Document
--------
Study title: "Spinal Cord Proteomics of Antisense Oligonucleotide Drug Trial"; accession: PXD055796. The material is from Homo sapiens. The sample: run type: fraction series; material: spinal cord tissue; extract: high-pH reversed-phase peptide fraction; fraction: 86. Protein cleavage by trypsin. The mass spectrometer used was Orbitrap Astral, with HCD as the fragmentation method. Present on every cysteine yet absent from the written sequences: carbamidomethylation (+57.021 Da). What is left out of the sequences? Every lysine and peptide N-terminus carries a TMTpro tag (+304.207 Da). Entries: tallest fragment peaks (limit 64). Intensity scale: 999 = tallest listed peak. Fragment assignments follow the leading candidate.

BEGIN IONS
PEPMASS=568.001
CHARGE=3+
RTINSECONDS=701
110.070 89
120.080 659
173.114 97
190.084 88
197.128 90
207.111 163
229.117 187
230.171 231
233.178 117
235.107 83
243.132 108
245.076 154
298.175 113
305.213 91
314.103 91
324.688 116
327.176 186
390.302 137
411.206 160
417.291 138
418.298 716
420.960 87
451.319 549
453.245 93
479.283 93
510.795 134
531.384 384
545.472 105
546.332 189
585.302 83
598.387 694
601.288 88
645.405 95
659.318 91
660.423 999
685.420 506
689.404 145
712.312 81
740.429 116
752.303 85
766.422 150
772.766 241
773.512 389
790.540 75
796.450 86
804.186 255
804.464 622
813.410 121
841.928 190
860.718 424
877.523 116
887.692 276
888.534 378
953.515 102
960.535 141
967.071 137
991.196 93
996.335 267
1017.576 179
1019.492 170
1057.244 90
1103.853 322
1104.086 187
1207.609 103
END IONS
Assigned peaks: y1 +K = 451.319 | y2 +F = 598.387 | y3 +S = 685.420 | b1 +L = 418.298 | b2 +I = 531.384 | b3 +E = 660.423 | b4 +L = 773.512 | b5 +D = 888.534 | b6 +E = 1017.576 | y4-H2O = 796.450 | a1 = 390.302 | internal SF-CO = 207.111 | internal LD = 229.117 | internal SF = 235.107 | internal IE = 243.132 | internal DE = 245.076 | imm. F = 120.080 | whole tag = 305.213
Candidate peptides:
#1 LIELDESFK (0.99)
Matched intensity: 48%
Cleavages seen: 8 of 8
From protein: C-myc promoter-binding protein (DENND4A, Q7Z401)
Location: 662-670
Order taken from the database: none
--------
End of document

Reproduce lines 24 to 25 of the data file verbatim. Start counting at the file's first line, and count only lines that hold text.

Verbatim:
411.206 160
417.291 138